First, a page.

The terms ‘natural’ and ‘organic’ in relation to food are often used interchangeably, however, they can be quite different.
Their differences ultimately culminate in regulation.
Many health-conscious consumers increasingly gravitate towards food items labelled “all-natural” or “no artificial ingredients or preservatives” and the like, but these labels can be misleading. According to the Canadian Food Inspection Agency (CFIA), a “natural” label shouldn’t suggest that the food product is nutritionally superior due to natural processes. An item is able to be labeled natural if:
- it contains no added vitamins, mineral nutrient, artificial flavouring agent or food additive
- it does not have any constituent changed or removed, except for the removal of water
- it its original chemical, biological or physical state has not been significantly altered (See Annex 1 – Minimum Processes and Annex 2 – Maximum Processes)
Use of the word “natural” in a trademark name must also comply with this criteria.
A product may also use the label “natural ingredients” if it contains some natural ingredients, but not all ingredients used qualify as natural. This label has been brought under scrutiny for being used as marketing tool more than anything.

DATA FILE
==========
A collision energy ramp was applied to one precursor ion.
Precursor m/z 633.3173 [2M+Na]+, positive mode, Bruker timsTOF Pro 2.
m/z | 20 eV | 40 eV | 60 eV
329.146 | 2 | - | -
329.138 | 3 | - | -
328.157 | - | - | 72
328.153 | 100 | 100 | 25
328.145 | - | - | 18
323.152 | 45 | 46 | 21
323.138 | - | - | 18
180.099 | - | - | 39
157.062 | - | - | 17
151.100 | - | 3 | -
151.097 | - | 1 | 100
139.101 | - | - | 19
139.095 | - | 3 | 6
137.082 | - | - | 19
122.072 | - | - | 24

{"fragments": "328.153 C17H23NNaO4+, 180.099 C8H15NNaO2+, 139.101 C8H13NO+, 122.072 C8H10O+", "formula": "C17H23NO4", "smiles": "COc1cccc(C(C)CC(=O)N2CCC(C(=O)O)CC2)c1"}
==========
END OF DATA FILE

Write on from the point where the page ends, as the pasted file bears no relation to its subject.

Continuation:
Food products that are labelled “organic”, however, fall under stricter regulations among various steps in the supply chain. The CFIA’s Canada organic logo is intended to only be used on products that have an organic content of 95%+ and certified under the Canada Organic Regime.
- The Organic Standards that must be met include regulations regarding crop production, livestock production, specific production requirements and preparation and handling or organic products
- Organic products that are imported or sold between provinces must meet the Organic Standards
- The standards do not permit GMOs
- Farmers must use organic seed
- Synthetic pesticides are not permitted
- Irradiation is not permitted on food products
- The standards include some regulations for animal welfare